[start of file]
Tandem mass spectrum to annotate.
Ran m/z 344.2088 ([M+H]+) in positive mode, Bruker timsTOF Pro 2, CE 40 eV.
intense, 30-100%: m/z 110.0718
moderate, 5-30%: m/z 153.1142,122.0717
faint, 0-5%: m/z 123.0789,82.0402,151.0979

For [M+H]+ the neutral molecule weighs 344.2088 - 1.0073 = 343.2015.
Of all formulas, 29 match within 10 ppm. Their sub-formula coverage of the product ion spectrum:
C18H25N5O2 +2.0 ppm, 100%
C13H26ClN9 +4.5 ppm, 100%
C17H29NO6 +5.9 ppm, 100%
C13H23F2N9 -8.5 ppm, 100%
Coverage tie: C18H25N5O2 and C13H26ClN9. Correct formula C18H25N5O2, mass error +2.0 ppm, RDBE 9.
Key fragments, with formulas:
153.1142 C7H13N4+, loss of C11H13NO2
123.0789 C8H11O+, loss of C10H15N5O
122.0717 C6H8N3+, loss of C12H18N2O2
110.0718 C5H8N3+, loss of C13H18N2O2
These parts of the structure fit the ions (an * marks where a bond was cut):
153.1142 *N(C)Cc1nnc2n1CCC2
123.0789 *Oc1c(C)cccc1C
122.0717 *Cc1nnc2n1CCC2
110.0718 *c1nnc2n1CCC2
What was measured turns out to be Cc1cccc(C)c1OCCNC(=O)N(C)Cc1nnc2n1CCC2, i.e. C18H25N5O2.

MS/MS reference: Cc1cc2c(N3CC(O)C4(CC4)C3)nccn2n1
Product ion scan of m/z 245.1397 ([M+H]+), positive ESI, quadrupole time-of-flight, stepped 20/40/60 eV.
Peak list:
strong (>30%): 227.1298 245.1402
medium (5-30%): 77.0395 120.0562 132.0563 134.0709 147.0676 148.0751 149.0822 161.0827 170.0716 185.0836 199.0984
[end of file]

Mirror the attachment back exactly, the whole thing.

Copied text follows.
Tandem mass spectrum to annotate.
Ran m/z 344.2088 ([M+H]+) in positive mode, Bruker timsTOF Pro 2, CE 40 eV.
intense, 30-100%: m/z 110.0718
moderate, 5-30%: m/z 153.1142,122.0717
faint, 0-5%: m/z 123.0789,82.0402,151.0979

For [M+H]+ the neutral molecule weighs 344.2088 - 1.0073 = 343.2015.
Of all formulas, 29 match within 10 ppm. Their sub-formula coverage of the product ion spectrum:
C18H25N5O2 +2.0 ppm, 100%
C13H26ClN9 +4.5 ppm, 100%
C17H29NO6 +5.9 ppm, 100%
C13H23F2N9 -8.5 ppm, 100%
Coverage tie: C18H25N5O2 and C13H26ClN9. Correct formula C18H25N5O2, mass error +2.0 ppm, RDBE 9.
Key fragments, with formulas:
153.1142 C7H13N4+, loss of C11H13NO2
123.0789 C8H11O+, loss of C10H15N5O
122.0717 C6H8N3+, loss of C12H18N2O2
110.0718 C5H8N3+, loss of C13H18N2O2
These parts of the structure fit the ions (an * marks where a bond was cut):
153.1142 *N(C)Cc1nnc2n1CCC2
123.0789 *Oc1c(C)cccc1C
122.0717 *Cc1nnc2n1CCC2
110.0718 *c1nnc2n1CCC2
What was measured turns out to be Cc1cccc(C)c1OCCNC(=O)N(C)Cc1nnc2n1CCC2, i.e. C18H25N5O2.

MS/MS reference: Cc1cc2c(N3CC(O)C4(CC4)C3)nccn2n1
Product ion scan of m/z 245.1397 ([M+H]+), positive ESI, quadrupole time-of-flight, stepped 20/40/60 eV.
Peak list:
strong (>30%): 227.1298 245.1402
medium (5-30%): 77.0395 120.0562 132.0563 134.0709 147.0676 148.0751 149.0822 161.0827 170.0716 185.0836 199.0984